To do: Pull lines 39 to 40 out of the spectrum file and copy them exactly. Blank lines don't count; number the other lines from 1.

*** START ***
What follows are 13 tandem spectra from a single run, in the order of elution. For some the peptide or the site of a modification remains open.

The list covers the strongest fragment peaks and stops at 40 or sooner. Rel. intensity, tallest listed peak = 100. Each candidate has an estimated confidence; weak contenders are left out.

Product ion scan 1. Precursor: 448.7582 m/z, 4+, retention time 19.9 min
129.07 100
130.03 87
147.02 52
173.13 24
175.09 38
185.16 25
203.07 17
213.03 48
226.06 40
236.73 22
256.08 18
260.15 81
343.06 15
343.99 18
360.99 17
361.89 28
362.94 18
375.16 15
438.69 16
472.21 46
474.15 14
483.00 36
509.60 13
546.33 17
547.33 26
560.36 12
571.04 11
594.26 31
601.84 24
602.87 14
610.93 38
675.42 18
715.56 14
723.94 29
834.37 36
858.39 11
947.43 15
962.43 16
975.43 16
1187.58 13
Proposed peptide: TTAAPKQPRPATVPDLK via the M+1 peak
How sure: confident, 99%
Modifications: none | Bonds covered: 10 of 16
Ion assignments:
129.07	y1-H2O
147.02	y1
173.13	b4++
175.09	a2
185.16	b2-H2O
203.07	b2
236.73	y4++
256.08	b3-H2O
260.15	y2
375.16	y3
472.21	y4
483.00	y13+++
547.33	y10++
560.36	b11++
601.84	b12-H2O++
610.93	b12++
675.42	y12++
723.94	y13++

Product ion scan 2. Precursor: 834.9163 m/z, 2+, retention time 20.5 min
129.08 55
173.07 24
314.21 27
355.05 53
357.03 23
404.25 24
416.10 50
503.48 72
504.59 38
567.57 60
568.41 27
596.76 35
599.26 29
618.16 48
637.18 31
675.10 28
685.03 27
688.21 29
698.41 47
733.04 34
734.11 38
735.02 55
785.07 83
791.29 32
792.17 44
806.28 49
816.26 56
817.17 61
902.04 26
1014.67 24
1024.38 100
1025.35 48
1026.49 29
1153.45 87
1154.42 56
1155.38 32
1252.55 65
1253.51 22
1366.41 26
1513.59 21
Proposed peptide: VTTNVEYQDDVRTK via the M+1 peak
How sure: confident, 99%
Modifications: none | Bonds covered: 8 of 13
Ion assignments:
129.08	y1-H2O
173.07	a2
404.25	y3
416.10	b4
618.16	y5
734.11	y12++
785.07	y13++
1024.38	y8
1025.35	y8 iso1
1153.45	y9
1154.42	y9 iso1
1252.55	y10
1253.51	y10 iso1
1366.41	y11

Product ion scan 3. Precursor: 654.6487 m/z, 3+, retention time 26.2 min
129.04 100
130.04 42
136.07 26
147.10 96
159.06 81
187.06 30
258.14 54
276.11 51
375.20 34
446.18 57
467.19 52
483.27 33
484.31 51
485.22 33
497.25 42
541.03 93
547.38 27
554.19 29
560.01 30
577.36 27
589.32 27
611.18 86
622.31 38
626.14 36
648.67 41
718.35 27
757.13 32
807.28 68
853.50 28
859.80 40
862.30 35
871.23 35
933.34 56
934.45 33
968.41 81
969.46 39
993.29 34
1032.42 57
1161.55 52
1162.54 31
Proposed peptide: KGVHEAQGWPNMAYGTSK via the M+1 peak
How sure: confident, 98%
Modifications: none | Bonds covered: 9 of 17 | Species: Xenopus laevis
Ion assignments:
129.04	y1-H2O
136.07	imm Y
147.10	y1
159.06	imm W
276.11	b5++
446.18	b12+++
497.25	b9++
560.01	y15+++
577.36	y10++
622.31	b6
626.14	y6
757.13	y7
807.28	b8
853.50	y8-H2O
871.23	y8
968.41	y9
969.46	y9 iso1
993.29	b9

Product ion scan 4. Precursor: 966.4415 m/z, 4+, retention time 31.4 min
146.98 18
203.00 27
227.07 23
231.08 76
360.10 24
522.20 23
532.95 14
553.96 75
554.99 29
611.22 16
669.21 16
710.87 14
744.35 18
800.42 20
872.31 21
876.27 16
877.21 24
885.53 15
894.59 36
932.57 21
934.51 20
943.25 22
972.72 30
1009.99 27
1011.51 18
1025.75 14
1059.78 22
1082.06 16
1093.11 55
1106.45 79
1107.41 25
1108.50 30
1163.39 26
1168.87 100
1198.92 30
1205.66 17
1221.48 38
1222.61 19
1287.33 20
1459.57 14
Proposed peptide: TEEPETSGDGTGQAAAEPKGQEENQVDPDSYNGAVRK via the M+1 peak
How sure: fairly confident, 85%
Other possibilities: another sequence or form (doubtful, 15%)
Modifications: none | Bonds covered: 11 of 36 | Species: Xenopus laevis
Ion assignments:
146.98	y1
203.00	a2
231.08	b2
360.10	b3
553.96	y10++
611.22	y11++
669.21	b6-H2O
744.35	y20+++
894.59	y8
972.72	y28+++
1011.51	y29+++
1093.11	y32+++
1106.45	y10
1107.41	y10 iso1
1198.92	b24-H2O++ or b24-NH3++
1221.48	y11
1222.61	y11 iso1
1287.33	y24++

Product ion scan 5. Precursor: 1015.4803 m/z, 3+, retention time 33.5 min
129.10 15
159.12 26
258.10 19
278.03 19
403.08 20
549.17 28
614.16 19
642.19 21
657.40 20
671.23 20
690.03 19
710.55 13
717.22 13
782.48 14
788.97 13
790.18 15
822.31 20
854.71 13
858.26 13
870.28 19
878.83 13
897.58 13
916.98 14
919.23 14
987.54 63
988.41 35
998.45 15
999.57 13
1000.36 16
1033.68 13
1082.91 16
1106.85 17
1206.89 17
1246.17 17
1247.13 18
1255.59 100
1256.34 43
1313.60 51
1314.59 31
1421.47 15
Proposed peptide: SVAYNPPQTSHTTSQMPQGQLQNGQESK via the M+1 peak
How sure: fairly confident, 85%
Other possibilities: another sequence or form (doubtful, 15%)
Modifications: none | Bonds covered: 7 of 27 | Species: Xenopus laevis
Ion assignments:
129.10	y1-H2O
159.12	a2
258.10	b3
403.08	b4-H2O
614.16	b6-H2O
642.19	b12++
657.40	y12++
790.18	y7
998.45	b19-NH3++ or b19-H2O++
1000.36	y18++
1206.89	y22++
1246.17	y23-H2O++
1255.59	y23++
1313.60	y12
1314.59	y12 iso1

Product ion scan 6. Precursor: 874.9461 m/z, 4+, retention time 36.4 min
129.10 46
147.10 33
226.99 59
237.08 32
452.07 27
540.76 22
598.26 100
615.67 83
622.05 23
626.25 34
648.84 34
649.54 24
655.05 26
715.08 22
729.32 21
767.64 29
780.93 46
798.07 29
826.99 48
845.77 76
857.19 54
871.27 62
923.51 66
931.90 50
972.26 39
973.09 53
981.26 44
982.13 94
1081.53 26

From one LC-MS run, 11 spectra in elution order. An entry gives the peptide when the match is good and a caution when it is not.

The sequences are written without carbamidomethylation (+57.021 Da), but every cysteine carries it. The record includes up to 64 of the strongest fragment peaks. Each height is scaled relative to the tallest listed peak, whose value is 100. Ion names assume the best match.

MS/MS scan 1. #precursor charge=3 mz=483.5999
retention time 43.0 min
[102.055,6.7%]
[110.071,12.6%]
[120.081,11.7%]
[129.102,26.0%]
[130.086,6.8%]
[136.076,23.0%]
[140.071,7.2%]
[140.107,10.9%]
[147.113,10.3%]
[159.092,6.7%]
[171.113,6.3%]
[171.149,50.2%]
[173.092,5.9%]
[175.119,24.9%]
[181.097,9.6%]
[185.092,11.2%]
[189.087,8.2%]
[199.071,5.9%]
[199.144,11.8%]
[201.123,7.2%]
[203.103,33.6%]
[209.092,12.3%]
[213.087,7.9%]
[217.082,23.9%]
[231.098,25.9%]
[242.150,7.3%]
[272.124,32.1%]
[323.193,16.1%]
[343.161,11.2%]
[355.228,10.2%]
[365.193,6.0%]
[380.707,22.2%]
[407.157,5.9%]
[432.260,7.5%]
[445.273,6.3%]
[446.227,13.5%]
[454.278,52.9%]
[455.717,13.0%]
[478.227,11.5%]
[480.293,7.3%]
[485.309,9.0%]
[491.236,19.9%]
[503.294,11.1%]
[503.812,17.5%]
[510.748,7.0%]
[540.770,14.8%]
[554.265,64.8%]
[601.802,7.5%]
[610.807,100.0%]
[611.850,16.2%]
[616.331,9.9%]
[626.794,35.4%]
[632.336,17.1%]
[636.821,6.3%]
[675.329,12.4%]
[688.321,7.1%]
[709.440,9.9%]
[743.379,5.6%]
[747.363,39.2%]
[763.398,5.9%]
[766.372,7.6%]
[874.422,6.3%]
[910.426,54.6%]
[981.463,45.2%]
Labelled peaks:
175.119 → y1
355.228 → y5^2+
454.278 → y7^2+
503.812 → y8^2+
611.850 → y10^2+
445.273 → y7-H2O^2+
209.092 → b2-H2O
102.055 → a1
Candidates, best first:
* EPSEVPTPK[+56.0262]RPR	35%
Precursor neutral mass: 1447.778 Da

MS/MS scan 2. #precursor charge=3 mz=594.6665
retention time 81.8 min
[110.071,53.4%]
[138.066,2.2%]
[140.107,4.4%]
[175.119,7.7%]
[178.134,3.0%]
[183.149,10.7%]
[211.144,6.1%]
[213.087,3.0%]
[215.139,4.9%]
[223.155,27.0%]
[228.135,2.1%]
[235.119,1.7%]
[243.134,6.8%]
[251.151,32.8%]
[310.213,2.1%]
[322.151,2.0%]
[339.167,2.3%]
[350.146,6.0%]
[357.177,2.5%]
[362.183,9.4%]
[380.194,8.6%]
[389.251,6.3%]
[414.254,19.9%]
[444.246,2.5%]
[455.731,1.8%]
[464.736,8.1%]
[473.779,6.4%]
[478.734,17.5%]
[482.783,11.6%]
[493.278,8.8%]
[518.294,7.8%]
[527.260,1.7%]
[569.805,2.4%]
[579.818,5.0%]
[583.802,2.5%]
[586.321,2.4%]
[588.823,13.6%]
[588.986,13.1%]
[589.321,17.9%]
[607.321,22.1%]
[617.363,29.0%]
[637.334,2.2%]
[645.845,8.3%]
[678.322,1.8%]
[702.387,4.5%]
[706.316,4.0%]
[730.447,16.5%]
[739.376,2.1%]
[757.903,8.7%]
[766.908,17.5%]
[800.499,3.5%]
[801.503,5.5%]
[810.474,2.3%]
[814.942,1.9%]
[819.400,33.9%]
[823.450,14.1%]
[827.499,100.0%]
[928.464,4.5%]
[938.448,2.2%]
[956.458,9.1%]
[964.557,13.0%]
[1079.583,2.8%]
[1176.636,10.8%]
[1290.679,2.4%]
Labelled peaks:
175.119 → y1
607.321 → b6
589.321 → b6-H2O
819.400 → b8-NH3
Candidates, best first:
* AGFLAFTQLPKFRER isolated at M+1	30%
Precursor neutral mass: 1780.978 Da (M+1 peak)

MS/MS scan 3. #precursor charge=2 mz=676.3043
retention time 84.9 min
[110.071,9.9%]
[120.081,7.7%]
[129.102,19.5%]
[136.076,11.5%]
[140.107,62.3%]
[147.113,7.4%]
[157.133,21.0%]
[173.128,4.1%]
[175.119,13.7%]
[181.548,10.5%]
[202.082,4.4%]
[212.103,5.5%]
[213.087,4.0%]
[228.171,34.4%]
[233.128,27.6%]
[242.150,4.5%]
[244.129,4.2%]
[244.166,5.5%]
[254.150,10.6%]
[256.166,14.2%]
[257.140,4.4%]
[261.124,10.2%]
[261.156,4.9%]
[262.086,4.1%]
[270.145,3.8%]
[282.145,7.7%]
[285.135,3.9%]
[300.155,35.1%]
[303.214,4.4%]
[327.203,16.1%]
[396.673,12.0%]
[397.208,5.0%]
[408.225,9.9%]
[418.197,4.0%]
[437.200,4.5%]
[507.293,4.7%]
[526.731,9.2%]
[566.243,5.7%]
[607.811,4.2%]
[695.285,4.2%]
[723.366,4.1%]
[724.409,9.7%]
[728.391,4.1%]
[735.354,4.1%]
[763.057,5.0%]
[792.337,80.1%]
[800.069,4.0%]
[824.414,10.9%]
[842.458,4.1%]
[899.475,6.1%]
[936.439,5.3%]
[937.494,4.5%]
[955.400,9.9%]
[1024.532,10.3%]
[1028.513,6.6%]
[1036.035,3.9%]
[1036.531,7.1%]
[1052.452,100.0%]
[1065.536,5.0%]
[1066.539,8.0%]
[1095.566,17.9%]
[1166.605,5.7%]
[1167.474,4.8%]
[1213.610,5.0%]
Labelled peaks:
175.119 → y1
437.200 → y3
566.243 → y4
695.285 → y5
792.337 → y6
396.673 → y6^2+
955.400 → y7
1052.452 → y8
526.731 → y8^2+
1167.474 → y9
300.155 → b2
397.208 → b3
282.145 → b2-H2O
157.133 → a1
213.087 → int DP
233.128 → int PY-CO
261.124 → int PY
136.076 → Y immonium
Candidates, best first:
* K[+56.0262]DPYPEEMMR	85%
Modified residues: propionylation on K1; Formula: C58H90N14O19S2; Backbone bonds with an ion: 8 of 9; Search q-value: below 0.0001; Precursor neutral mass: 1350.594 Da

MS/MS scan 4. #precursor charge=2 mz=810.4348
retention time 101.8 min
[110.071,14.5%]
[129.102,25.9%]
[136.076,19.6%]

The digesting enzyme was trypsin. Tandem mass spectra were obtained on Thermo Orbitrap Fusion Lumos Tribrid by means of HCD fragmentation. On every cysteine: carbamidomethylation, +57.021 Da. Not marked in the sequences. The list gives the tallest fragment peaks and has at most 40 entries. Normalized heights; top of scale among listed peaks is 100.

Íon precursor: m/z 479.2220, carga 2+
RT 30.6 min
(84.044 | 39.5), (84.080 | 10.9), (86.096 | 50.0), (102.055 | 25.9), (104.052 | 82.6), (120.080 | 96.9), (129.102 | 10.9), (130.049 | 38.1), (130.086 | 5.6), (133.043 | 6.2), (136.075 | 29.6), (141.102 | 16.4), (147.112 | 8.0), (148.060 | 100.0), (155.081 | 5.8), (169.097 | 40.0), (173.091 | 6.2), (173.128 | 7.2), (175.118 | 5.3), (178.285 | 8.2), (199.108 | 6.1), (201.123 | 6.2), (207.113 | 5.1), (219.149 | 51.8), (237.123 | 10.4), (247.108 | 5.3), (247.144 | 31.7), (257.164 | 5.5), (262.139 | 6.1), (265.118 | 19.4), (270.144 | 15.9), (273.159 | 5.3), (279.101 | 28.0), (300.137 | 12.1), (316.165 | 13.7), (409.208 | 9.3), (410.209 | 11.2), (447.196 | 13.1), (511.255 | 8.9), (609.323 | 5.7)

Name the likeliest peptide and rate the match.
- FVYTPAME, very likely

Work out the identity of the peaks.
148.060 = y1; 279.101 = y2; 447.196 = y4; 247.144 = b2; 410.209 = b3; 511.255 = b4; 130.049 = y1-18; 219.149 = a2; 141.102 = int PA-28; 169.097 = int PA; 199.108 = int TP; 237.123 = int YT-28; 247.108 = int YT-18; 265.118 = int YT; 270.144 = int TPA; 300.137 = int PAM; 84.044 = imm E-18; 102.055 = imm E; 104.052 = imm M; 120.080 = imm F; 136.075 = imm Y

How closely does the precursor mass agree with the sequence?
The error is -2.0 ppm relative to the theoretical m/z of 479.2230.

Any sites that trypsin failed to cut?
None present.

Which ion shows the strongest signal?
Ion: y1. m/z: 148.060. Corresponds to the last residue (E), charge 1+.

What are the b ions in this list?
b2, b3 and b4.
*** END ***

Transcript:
858.39 11
947.43 15